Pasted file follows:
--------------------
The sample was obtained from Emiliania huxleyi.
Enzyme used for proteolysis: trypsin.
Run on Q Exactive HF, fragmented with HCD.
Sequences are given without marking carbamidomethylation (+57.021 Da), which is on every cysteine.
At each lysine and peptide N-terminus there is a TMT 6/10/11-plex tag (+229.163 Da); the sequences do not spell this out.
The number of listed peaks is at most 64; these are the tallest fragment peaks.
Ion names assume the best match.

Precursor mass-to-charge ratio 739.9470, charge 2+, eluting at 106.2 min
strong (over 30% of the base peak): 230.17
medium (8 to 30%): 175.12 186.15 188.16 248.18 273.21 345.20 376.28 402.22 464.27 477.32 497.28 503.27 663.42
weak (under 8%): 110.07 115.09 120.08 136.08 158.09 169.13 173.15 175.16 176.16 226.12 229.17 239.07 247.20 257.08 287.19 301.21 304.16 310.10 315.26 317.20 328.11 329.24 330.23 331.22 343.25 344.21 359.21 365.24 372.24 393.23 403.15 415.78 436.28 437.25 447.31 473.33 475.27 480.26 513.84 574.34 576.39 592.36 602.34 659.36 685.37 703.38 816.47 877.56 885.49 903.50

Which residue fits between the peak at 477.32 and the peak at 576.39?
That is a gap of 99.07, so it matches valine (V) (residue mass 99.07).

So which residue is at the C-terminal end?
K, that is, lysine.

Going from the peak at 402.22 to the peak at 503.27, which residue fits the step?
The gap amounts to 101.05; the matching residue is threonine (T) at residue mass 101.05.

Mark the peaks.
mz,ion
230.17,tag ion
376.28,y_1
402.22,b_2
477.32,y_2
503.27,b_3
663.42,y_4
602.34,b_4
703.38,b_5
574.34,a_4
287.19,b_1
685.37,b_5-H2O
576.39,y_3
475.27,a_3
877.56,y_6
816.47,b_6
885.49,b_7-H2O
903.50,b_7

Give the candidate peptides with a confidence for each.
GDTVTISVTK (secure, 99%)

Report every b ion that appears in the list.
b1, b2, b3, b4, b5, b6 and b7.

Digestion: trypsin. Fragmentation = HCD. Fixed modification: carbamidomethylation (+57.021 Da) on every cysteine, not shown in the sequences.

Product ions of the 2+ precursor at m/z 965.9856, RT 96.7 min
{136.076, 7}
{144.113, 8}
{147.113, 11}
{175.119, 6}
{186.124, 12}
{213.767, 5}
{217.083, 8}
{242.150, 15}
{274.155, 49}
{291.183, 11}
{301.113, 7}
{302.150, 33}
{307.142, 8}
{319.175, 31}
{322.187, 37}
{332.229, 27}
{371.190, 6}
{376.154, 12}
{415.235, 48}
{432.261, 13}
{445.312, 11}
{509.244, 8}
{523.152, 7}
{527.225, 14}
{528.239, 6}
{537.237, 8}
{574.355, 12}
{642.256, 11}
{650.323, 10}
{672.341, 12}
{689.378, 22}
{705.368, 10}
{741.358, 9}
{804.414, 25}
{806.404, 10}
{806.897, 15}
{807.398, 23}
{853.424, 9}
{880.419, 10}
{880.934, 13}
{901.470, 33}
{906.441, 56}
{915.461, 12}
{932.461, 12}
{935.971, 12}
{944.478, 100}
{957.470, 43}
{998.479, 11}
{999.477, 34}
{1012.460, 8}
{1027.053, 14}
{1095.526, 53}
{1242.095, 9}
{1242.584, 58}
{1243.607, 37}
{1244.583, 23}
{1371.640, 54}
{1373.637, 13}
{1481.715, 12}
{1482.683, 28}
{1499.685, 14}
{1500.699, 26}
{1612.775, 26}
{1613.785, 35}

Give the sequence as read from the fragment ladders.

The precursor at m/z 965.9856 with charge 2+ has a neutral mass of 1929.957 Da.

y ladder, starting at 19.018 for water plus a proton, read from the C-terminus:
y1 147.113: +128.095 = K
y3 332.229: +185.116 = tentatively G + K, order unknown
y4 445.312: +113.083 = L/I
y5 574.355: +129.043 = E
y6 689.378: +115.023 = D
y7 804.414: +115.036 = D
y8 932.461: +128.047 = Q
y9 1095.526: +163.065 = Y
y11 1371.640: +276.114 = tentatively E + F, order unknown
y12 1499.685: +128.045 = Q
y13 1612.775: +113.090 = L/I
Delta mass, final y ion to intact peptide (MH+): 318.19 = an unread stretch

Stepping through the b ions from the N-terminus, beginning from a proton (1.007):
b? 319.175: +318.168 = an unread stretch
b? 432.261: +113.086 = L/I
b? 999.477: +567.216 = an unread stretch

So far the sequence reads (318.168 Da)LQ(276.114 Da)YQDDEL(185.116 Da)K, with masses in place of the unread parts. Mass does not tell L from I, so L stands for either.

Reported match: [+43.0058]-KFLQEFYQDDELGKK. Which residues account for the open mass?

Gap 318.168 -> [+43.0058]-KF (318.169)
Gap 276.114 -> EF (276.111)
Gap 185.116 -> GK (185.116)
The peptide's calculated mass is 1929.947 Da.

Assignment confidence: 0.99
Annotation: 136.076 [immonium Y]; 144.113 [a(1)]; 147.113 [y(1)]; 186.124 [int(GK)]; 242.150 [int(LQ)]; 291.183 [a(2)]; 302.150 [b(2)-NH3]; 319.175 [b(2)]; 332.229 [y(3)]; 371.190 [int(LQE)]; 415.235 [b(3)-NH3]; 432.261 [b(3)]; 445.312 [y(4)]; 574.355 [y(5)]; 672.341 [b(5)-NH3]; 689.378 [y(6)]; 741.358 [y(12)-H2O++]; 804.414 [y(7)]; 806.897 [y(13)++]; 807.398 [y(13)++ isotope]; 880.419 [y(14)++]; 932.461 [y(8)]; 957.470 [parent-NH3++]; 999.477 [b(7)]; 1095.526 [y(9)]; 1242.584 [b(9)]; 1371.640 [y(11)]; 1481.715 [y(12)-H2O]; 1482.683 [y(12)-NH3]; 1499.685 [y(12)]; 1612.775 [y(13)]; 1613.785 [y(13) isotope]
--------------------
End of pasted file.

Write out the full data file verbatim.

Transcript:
The sample was obtained from Emiliania huxleyi.
Enzyme used for proteolysis: trypsin.
Run on Q Exactive HF, fragmented with HCD.
Sequences are given without marking carbamidomethylation (+57.021 Da), which is on every cysteine.
At each lysine and peptide N-terminus there is a TMT 6/10/11-plex tag (+229.163 Da); the sequences do not spell this out.
The number of listed peaks is at most 64; these are the tallest fragment peaks.
Ion names assume the best match.

Precursor mass-to-charge ratio 739.9470, charge 2+, eluting at 106.2 min
strong (over 30% of the base peak): 230.17
medium (8 to 30%): 175.12 186.15 188.16 248.18 273.21 345.20 376.28 402.22 464.27 477.32 497.28 503.27 663.42
weak (under 8%): 110.07 115.09 120.08 136.08 158.09 169.13 173.15 175.16 176.16 226.12 229.17 239.07 247.20 257.08 287.19 301.21 304.16 310.10 315.26 317.20 328.11 329.24 330.23 331.22 343.25 344.21 359.21 365.24 372.24 393.23 403.15 415.78 436.28 437.25 447.31 473.33 475.27 480.26 513.84 574.34 576.39 592.36 602.34 659.36 685.37 703.38 816.47 877.56 885.49 903.50

Which residue fits between the peak at 477.32 and the peak at 576.39?
That is a gap of 99.07, so it matches valine (V) (residue mass 99.07).

So which residue is at the C-terminal end?
K, that is, lysine.

Going from the peak at 402.22 to the peak at 503.27, which residue fits the step?
The gap amounts to 101.05; the matching residue is threonine (T) at residue mass 101.05.

Mark the peaks.
mz,ion
230.17,tag ion
376.28,y_1
402.22,b_2
477.32,y_2
503.27,b_3
663.42,y_4
602.34,b_4
703.38,b_5
574.34,a_4
287.19,b_1
685.37,b_5-H2O
576.39,y_3
475.27,a_3
877.56,y_6
816.47,b_6
885.49,b_7-H2O
903.50,b_7

Give the candidate peptides with a confidence for each.
GDTVTISVTK (secure, 99%)

Report every b ion that appears in the list.
b1, b2, b3, b4, b5, b6 and b7.

Digestion: trypsin. Fragmentation = HCD. Fixed modification: carbamidomethylation (+57.021 Da) on every cysteine, not shown in the sequences.

Product ions of the 2+ precursor at m/z 965.9856, RT 96.7 min
{136.076, 7}
{144.113, 8}
{147.113, 11}
{175.119, 6}
{186.124, 12}
{213.767, 5}
{217.083, 8}
{242.150, 15}
{274.155, 49}
{291.183, 11}
{301.113, 7}
{302.150, 33}
{307.142, 8}
{319.175, 31}
{322.187, 37}
{332.229, 27}
{371.190, 6}
{376.154, 12}
{415.235, 48}
{432.261, 13}
{445.312, 11}
{509.244, 8}
{523.152, 7}
{527.225, 14}
{528.239, 6}
{537.237, 8}
{574.355, 12}
{642.256, 11}
{650.323, 10}
{672.341, 12}
{689.378, 22}
{705.368, 10}
{741.358, 9}
{804.414, 25}
{806.404, 10}
{806.897, 15}
{807.398, 23}
{853.424, 9}
{880.419, 10}
{880.934, 13}
{901.470, 33}
{906.441, 56}
{915.461, 12}
{932.461, 12}
{935.971, 12}
{944.478, 100}
{957.470, 43}
{998.479, 11}
{999.477, 34}
{1012.460, 8}
{1027.053, 14}
{1095.526, 53}
{1242.095, 9}
{1242.584, 58}
{1243.607, 37}
{1244.583, 23}
{1371.640, 54}
{1373.637, 13}
{1481.715, 12}
{1482.683, 28}
{1499.685, 14}
{1500.699, 26}
{1612.775, 26}
{1613.785, 35}

Give the sequence as read from the fragment ladders.

The precursor at m/z 965.9856 with charge 2+ has a neutral mass of 1929.957 Da.

y ladder, starting at 19.018 for water plus a proton, read from the C-terminus:
y1 147.113: +128.095 = K
y3 332.229: +185.116 = tentatively G + K, order unknown
y4 445.312: +113.083 = L/I
y5 574.355: +129.043 = E
y6 689.378: +115.023 = D
y7 804.414: +115.036 = D
y8 932.461: +128.047 = Q
y9 1095.526: +163.065 = Y
y11 1371.640: +276.114 = tentatively E + F, order unknown
y12 1499.685: +128.045 = Q
y13 1612.775: +113.090 = L/I
Delta mass, final y ion to intact peptide (MH+): 318.19 = an unread stretch

Stepping through the b ions from the N-terminus, beginning from a proton (1.007):
b? 319.175: +318.168 = an unread stretch
b? 432.261: +113.086 = L/I
b? 999.477: +567.216 = an unread stretch

So far the sequence reads (318.168 Da)LQ(276.114 Da)YQDDEL(185.116 Da)K, with masses in place of the unread parts. Mass does not tell L from I, so L stands for either.

Reported match: [+43.0058]-KFLQEFYQDDELGKK. Which residues account for the open mass?

Gap 318.168 -> [+43.0058]-KF (318.169)
Gap 276.114 -> EF (276.111)
Gap 185.116 -> GK (185.116)
The peptide's calculated mass is 1929.947 Da.

Assignment confidence: 0.99
Annotation: 136.076 [immonium Y]; 144.113 [a(1)]; 147.113 [y(1)]; 186.124 [int(GK)]; 242.150 [int(LQ)]; 291.183 [a(2)]; 302.150 [b(2)-NH3]; 319.175 [b(2)]; 332.229 [y(3)]; 371.190 [int(LQE)]; 415.235 [b(3)-NH3]; 432.261 [b(3)]; 445.312 [y(4)]; 574.355 [y(5)]; 672.341 [b(5)-NH3]; 689.378 [y(6)]; 741.358 [y(12)-H2O++]; 804.414 [y(7)]; 806.897 [y(13)++]; 807.398 [y(13)++ isotope]; 880.419 [y(14)++]; 932.461 [y(8)]; 957.470 [parent-NH3++]; 999.477 [b(7)]; 1095.526 [y(9)]; 1242.584 [b(9)]; 1371.640 [y(11)]; 1481.715 [y(12)-H2O]; 1482.683 [y(12)-NH3]; 1499.685 [y(12)]; 1612.775 [y(13)]; 1613.785 [y(13) isotope]